This is made clear after an encounter with two of the government’s fiercest critics. Senator Moïse Jean-Charles and Deputy Arnel Belizaire are the main attractions at a meeting of the Patriotic Force for the Respect of the Constitution (FOPARK), a grassroots organization with ties to Aristide’s Fanmi Lavalas party and made up of political militants from the poorest areas of the city.
A genuine hero among much of the Fanmi Lavalas base, Jean-Charles was said by coup leader Guy Philippe to have stood firm in the face of Philippe’s paramilitary insurgents as they made their way from the north towards Port-au-Prince in 2004.
Belizaire has a less straightforward past. A one-time army man famed for his violent outbursts, he is in fact said to have had ties to Philippe’s clique and had once been known as an enemy of Aristide.
Yet now an alliance of necessity sees these two in the middle of the power struggle for the voice of Haiti’s opposition. Though both have often been kept at arm’s length publicly by the Fanmi Lavalas leadership, owing to strategic disagreements, it’s clear they have considerable influence.
If people have problems with the government, the police, the aid agencies and the UN, the viable alternatives aren’t quite cut and dried
‘I don’t know what it’s going to take,’ says Belizaire, a ball of energy. ‘But we have to organize all the ghettos together to fight against the government.’
He rails against what is often described as a sign of ‘progress’ in Haiti: the thousands of low-paid, insecure jobs at factories which turn out clothing for export, at huge profits.
‘He pays you 88 gourdes [$2] for each dozen t-shirts you make, but you pay me one gourde for each dozen I make?’ he asks in exasperation. ‘That’s what I call slavery. I agree: you spend money, you have to make money. But don’t kill me.’
‘Right now, we’re saying we’re tired, and we’re going to take our destiny into our own hands,’ says Jean-Charles as people crowd around him.
‘This government symbolizes hunger. The only thing we can do is fight to get them out.’
Jean-Charles says the battle they are taking to the government is many-pronged, with a central theme being an information war.
‘The first fight is a fight against the international community, to make them understand what’s going on exactly,’ he says, before hinting at the fissures in the opposition.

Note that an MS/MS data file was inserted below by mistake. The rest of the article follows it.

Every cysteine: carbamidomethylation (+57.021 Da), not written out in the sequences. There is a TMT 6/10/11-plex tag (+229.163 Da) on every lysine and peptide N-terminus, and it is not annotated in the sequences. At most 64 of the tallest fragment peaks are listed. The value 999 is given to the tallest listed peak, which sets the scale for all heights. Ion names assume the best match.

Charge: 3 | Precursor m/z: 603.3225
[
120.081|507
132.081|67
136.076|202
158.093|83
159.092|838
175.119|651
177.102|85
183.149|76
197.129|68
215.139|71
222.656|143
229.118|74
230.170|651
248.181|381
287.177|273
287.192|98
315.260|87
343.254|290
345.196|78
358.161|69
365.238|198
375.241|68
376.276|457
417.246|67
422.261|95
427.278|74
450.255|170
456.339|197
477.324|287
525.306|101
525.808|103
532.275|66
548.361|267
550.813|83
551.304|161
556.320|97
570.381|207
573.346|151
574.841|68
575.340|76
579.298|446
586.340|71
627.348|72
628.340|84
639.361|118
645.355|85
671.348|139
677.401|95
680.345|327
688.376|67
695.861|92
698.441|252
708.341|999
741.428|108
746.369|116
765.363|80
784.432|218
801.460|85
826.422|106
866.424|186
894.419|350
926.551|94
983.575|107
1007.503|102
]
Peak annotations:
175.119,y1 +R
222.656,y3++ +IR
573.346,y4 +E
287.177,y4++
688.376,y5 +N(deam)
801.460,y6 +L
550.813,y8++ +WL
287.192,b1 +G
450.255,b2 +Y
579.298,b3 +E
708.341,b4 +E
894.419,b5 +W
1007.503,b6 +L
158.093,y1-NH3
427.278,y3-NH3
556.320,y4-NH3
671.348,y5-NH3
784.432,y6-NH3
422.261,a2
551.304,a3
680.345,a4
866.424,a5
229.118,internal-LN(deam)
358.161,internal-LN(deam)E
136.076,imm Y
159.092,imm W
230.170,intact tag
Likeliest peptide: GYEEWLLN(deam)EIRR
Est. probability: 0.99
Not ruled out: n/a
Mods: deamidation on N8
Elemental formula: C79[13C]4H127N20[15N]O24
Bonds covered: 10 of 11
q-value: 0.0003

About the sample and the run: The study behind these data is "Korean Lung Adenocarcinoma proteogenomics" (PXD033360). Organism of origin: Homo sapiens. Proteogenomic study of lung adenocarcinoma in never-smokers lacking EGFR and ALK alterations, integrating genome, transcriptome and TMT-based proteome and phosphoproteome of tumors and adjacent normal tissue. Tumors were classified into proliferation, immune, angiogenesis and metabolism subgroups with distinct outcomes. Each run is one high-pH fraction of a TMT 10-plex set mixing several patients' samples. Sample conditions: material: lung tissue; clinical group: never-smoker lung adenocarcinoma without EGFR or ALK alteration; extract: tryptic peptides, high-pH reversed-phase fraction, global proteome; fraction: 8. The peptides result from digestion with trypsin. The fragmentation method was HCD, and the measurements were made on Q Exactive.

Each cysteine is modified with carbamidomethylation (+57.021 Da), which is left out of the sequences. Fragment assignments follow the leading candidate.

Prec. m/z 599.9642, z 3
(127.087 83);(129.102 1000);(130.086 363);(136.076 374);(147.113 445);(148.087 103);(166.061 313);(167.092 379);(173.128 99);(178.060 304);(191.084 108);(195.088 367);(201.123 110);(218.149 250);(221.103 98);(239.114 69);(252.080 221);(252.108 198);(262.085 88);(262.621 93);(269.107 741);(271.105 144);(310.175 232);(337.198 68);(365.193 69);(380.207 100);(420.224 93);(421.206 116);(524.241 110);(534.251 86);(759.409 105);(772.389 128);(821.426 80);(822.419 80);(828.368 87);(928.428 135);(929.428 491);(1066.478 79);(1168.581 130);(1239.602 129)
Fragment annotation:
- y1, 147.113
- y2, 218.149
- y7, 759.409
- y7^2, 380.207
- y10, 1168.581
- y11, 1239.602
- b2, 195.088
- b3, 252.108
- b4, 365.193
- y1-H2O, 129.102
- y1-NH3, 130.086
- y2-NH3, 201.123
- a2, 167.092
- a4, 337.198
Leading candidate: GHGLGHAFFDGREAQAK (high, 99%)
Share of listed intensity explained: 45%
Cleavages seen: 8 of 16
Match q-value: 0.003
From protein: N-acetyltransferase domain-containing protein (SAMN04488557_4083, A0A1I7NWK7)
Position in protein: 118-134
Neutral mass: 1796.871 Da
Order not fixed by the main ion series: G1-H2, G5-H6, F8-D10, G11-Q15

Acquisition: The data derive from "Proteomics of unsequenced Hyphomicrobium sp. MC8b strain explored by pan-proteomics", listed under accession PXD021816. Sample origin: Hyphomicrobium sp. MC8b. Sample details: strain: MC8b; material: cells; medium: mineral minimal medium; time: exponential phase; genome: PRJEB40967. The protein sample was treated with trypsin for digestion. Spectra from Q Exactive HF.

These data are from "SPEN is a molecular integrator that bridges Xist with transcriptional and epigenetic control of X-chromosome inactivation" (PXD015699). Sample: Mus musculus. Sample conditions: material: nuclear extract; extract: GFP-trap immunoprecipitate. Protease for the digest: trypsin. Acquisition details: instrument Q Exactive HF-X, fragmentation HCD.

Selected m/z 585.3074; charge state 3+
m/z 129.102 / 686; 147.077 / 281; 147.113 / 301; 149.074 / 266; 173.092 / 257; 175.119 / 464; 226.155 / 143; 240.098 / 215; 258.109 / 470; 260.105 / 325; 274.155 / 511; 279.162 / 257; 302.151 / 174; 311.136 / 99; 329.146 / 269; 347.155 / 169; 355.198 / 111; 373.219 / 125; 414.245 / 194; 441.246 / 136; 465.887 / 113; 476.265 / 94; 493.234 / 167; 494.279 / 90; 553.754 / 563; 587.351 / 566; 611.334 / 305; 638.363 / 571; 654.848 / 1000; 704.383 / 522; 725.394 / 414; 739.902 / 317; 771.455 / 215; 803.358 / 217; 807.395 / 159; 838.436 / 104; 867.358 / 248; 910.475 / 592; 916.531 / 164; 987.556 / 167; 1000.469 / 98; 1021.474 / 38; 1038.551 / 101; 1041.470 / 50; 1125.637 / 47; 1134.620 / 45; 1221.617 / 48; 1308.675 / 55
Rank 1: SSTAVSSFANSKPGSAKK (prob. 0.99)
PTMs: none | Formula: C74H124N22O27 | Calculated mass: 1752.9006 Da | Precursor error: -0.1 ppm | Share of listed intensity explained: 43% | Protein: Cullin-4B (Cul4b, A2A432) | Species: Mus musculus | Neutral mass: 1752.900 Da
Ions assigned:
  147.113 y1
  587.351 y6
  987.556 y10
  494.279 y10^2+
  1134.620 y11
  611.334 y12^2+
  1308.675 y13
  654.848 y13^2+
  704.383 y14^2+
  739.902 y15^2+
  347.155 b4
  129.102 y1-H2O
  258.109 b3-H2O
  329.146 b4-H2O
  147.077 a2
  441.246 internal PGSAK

‘We will fight against any political party which claims to be serving us but which is not really with the Haitians.’
Though agreeing something needs to be done, Patrick Elie is disgusted with the chaotic make-up of the opposition, saying there’s a lot of anger but no real plan. It’s a far cry from the highly organized mobilization which first brought Aristide to power at the start of the 1990s, he feels.
‘While the opposition was going wild about why Martelly has to go, the man has laid down a whole network to control the minority that will eventually vote,’ he says.
‘It’s all “We gotta get rid of Martelly so that I can become president”. This is not a political programme and it is not one that will mobilize the people.’
Back in the junkyard in Cité Soleil comes another glimpse at what Elie is getting at. The youngsters are talking about revolution and violence, but you sense they don’t quite grasp the realities of the decisions they are making.
When asked for his name, the leader declines to give one, before asking his friends what they think. They all agree they have been left with nothing, forced to live on the scraps, the unwanted bones falling from the table of the privileged.
‘Just tell them we said “zo pa fri”,’ he says, and the others laugh, agreeing on the aptness of the phrase. In Creole it means ‘bones don’t fry’.
‘In Haiti, don’t believe anything you hear, and only half of what you see,’ one veteran analyst later remarks. This would be wise advice for the young pawns doing the bidding of the real power players in Cité Soleil.
Brian Fitzpatrick and Michael Norby are freelance reporters with a focus on Latin America. Their previous work for New Internationalist looked at land rights issues in Colombia, from where they have also covered trade, organized crime and human rights issues. They have previously reported from Haiti for a range of publications, with a focus on paramilitary activity.